You will be given opportunities or be passed up for someone else based on what is said when your name comes up. Every play that you put on film and every interaction you have with someone is building your resume. Even your interviews with media are crucial. This allows the public to form a perception of you.

Every time you open your mouth, you indirectly let the world know who you are. The worst thing you can do is to have a major interview opportunity and not be able to articulate your thoughts. You must understand that the fans and others watching you are not just random people. The thousands who will be watching you play every weekend may possibly one day be your future clients if you end up owning a business 10 years from now, or even future employers if you happen to need a new job one day.

You must make sure that your overall presentation aligns with where you eventually want to be in the long run. The way you dress, your social media presence and the way you speak — everything about you should represent class. Understand that you no longer just represent yourself. You now represent your family, your community, your university and everyone who has helped you along the way.

PROTECT YOUR BRAND AT ALL COSTS. Make sure that when you leave the university and your name comes up that people can only say good things about you — not just as an athlete, but most of all as a person.

5. This is an opportunity, not a career

These next four years of your life are going to FLY by. It may seem like four years are forever, but in the grand scheme of your life, this is nothing.

I used to hear the facts and statistics about the average lifespan of a professional athlete being three to four years and I was always in disbelief. Many years later, I can truly say that those statistics are true.

The truth is that no matter how many plays you make, games you win or awards you receive, you will eventually have to move on from being an athlete. If you are a guy who is nothing but an athlete, then you will be in for a shock when the day comes for you to take the pads off for the last time.

Like many guys I have seen in the past, you will feel completely lost and have a tough time transitioning into the real world. Because this is an opportunity, you must take advantage of every resource you can while you are on campus and have the name recognition.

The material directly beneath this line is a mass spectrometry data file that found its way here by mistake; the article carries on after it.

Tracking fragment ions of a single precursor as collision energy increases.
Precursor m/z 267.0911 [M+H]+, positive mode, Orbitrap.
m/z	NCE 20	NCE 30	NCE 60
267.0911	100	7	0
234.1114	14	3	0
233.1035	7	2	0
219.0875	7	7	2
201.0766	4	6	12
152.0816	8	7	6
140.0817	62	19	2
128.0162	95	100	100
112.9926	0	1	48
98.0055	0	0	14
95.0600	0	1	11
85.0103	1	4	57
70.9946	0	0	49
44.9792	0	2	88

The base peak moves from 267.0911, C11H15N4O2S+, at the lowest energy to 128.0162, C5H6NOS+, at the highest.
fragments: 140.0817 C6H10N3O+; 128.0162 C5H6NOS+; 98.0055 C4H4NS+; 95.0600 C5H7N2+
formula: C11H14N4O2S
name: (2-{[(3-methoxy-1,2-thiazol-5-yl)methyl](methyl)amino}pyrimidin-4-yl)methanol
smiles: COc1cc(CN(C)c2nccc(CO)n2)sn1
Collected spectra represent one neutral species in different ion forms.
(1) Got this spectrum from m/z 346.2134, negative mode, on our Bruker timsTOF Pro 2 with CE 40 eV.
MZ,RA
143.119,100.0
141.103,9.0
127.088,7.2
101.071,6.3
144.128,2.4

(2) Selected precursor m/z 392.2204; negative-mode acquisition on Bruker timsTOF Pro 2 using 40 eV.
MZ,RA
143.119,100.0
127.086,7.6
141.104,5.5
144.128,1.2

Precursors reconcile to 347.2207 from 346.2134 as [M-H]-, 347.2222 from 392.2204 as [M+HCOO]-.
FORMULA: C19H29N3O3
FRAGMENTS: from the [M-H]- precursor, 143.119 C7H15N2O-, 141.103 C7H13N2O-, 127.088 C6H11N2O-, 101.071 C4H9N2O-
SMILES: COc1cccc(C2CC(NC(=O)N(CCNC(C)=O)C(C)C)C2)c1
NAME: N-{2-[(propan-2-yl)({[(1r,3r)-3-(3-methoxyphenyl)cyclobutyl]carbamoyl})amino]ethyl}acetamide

You must learn to leverage your platform as an athlete by networking and building relationships for the future. It’s important that you surround yourself with different groups of people who can expose you to other careers and opportunities. While you are wearing that jersey, there are CEOs of companies, donors, alumni and many professors who will be glad to help you establish yourself for the future. You must have the mindset that you will be successful whether you have the opportunity to play professionally or not.

There is nothing in this world you can’t accomplish. As a competitive athlete you already have what it takes to thrive in any industry if you apply yourself and focus on the same principles that have helped you excel on the field — hard work, grit, perseverance, discipline, the desire to prove yourself, resilience, persistence and consistency. These are all attributes that corporate companies look for in the employees they hire.

The experiences you have as a collegiate athlete in these next four years will help you in the next phase of life, no matter what you choose to do, if you can understand the transferrable skills that are aligned with what you are currently doing.

As challenging as this next chapter is, don’t forget to have fun and embrace your journey. You have the opportunity to create memories and have experiences that many people will never have. Always make sure that your sport is something you do, not who you are. I hope that this letter will give you a new perspective on what lies ahead for you.

Lastly, as you go through these next four years and achieve your dreams, don’t forget to look back and help the next generation of athletes who come after you.

Rennie Curran

Rennie Curran is the author of  “Free Agent” — The Perspectives of A Young African American Athlete,” a motivational speaker, professional athlete, and Director of Business Development for SportChirp. You can follow him on twitter @RennieCurran53, Instagram RennieCurran, or visit his website at www.RennieCurran.com.